I almost missed a deadline once - then realized that I didn't. One day (on a
Sunday) I got my work in about 30 minutes before the deadline. I was very
tired the next day.
I was very glad that my assignments for this class were on a syllabus list,
and that I could check them off and keep myself organized using that list. At
one point, I was a week ahead on my assignments. Then I started to get
behind, because of extra work and copying of documents for a campus club. I
realized that I had to put myself into a higher gear if I was to finish my
classwork (in all my classes) and immediately went into "emergency
mode", spending almost every minute studying or organizing for every class,
including my 401 writing class. This helped a lot, and now I am back on
track, and can see the goal.
Workshops and Group Membership, including
Being in this writing group helped me a lot.Although not every group member
was always available to help critique, most were there for me and helped me.
They and I exchanged feedback for each other and even got together online to
discuss assignments at the beginning of the semester.
I believe that my feedback was
very helpful, as theirs was to me. My feedback was timely - and honest. I
don't remember being late with feedback, but I do remember being worried
about it once. I took a lot of time with each writer, and read each work very
carefully. I was not able to use Mycomplab.com, because I could not find the
review area, but I did go to the site and register. I sent a copy of my first
drafts to a friend also to get their opinion.
gave anonymous feedback when it was needed, and did extra feedback as well. I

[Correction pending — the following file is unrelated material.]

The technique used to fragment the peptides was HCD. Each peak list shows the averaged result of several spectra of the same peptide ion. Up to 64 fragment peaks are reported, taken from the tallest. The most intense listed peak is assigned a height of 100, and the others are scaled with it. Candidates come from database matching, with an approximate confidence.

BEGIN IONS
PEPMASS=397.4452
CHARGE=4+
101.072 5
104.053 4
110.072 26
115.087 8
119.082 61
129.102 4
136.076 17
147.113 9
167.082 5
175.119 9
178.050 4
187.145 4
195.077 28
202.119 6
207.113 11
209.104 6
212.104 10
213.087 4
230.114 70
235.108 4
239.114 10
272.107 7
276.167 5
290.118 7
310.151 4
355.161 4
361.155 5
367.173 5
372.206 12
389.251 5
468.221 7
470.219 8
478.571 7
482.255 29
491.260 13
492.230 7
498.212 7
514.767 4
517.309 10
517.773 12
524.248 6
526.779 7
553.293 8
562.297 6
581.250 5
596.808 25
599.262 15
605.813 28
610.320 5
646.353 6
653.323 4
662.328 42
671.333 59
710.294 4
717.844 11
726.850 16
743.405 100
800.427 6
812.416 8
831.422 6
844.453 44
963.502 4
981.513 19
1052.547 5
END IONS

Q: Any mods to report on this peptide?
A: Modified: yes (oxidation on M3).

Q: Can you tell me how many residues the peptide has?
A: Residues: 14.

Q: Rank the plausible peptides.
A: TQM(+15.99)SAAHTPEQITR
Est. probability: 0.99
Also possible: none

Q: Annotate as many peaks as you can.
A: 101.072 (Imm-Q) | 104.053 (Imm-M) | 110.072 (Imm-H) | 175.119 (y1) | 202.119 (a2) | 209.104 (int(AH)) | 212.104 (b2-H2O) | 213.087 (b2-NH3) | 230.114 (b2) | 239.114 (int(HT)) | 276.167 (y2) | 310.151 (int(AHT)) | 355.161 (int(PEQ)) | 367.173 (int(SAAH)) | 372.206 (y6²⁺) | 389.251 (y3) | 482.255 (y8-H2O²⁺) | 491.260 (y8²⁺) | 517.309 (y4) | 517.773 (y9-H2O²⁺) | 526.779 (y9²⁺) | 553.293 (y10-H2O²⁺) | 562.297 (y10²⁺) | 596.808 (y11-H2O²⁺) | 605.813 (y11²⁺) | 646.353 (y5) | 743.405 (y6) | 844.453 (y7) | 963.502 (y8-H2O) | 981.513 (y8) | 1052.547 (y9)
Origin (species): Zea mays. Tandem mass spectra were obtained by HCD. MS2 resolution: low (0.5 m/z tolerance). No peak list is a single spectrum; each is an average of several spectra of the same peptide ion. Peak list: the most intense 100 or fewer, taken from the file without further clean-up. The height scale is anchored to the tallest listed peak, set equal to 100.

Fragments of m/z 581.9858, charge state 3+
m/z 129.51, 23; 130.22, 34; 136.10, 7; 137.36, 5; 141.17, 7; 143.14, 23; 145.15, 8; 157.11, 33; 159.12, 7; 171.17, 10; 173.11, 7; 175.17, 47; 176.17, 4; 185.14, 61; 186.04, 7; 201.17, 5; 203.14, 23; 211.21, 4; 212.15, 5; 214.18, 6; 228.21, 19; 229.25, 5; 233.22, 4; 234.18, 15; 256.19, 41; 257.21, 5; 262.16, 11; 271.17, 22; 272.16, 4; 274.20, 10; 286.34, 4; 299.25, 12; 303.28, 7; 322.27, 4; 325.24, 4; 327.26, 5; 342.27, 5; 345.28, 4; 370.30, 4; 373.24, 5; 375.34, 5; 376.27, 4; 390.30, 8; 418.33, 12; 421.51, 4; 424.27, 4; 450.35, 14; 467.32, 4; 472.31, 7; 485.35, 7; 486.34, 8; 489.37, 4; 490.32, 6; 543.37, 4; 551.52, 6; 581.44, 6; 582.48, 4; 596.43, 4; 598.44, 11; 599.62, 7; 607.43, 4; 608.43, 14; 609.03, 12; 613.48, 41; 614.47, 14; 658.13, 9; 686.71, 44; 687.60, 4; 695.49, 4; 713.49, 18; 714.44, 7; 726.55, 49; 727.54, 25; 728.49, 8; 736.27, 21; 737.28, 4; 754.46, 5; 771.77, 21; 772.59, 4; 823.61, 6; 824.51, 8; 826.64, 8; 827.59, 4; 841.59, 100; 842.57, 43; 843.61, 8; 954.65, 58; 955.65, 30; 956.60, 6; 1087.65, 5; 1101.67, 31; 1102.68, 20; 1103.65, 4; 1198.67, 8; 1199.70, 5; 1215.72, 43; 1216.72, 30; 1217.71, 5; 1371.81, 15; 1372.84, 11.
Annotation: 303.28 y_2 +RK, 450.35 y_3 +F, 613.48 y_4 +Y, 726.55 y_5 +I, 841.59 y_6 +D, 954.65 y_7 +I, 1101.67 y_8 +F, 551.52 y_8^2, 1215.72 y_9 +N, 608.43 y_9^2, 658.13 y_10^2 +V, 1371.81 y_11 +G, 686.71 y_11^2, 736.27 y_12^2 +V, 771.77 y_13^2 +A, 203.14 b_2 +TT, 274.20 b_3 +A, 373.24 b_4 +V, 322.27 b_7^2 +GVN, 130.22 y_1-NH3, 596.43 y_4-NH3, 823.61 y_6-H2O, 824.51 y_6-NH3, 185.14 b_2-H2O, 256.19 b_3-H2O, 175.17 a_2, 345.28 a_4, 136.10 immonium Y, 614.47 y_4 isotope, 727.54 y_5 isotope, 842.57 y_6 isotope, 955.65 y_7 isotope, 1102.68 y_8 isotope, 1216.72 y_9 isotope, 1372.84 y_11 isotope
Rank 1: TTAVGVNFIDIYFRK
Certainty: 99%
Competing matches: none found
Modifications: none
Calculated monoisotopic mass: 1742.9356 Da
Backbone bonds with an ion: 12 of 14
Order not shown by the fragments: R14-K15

think that my feedback was very thorough. I think that the members of my
class group have a good relationship,and this helped a lot, because we were
able to talk to each other freely.
The only reason I became an English major was because it was easier for me
than other disciplines. It became like a game to see how quickly I could
compose a paper. When I took this class, it became obvious that there was a
lot I didn't know about writing. I didn't know how to properly engage a theme
and keep with it, I didn't know about current writing issues (creative
non-fiction, for one thing), and I didn't place the proper emphasis on
writing. Because of this class, I know thatI must dedicate myself to
improving my writing. The best way to improve my writing is to write! I was
so impressed by the depth of the non-fiction writing in The Fourth Genre, and
someday I hope to be able to write as well. Maybe with practice, I can.
After reading Stephen King's "On Writing" and Anne Lamott's book
"Bird by Bird", I now realize that even the most successful writer
has to start at the absolute beginning. Plus, because these authors do it, I
believe that I can now take my other writing and edit it mercilessly. Someday
I will get that novel written, or some short stories or a poetry collection.
I would like to enlarge my focus and concentrate on keeping my writing
practice up until the someday that I might become famous, and make my teacher
famous. Dr. Judith Szerdahelyi has given her students a dream with this
class, and I intend to follow it. I have made a website page and hope to have
another one someday with my published works on it as an additional link.
I don't know if what I wrote in this class
is the best writing I've done, but in my heart I feel it could be. The
reason is that I tried very hard to improve it, writing and re-writing
each piece many times. Even now, I am not totally satisfied with any
of it, but it's time to move on to other projects. I guess that's how
it is, though, when you are
a writer, as Anne Lamott says in her book, "Bird by Bird".
You finally have to stop and say, "That's it for now." I have
worked very hard in this class, and I believe it was well worth it.
I know that I am going to be a lot more serious about my writing. Already,
my writing group is asking, "Well? Where is your writing? You need
to get going!"
HERE TO GO TO LAST PAGE OF LETTER